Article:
Patients with AD experience false memories almost as frequently as they do forgetting. Given how common false memories are in AD patients, additional work is needed to understand the clinical implications of these false memories on patients’ daily lives. The novel false memories questionnaire developed may be a valuable tool.
A systematic review and network meta-analysis were conducted to assess the relative efficacy of internal or external teat sealants given at dry-off in dairy cattle. Controlled trials were eligible if they assessed the use of internal or external teat sealants, with or without concurrent antimicrobial therapy, compared to no treatment or an alternative treatment, and measured one or more of the following outcomes: incidence of intramammary infection (IMI) at calving, IMI during the first 30 days in milk (DIM), or clinical mastitis during the first 30 DIM. Risk of bias was based on the Cochrane Risk of Bias 2.0 tool with modified signaling questions. From 2280 initially identified records, 32 trials had data extracted for one or more outcomes. Network meta-analysis was conducted for IMI at calving. Use of an internal teat sealant (bismuth subnitrate) significantly reduced the risk of new IMI at calving compared to non-treated controls (RR = 0.36, 95% CI 0.25–0.72). For comparisons between antimicrobial and teat sealant groups, concerns regarding precision were seen. Synthesis of the primary research identified important challenges related to the comparability of outcomes, replication and connection of interventions, and quality of reporting of study conduct.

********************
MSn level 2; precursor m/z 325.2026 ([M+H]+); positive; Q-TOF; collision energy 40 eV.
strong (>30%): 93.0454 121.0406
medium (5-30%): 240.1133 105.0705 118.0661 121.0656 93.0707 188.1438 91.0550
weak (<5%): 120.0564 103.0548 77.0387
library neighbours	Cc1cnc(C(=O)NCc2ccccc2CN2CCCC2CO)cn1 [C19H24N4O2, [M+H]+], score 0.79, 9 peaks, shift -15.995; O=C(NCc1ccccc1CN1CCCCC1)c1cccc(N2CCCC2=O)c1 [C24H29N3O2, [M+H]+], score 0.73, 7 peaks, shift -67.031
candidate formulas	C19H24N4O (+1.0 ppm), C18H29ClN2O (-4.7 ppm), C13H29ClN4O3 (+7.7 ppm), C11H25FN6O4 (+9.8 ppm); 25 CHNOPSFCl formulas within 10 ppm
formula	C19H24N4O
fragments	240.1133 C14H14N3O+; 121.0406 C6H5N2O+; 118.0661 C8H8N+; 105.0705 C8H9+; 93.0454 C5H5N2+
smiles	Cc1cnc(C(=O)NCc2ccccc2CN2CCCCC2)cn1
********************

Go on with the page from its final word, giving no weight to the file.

A systematic review and meta-analysis were conducted to determine the efficacy of selective dry-cow antimicrobial therapy compared to blanket therapy (all quarters/all cows). Controlled trials were eligible if any of the following were assessed: incidence of clinical mastitis during the first 30 DIM, frequency of intramammary infection (IMI) at calving, or frequency of IMI during the first 30 DIM. From 3480 identified records, nine trials were data extracted for IMI at calving. There was an insufficient number of trials to conduct meta-analysis for the other outcomes. Risk of IMI at calving in selectively treated cows was higher than blanket therapy (RR = 1.34, 95% CI = 1.13, 1.16), but substantial heterogeneity was present (I2 = 58%). Subgroup analysis showed that, for trials using internal teat sealants, there was no difference in IMI risk at calving between groups, and no heterogeneity was present. For trials not using internal teat sealants, there was an increased risk in cows assigned to a selective dry-cow therapy protocol, compared to blanket treatment, with substantial heterogeneity in this subgroup. However, the small number of trials and heterogeneity in the subgroup without internal teat sealants suggests that the relative risk between treatments may differ from the determined point estimates based on other unmeasured factors.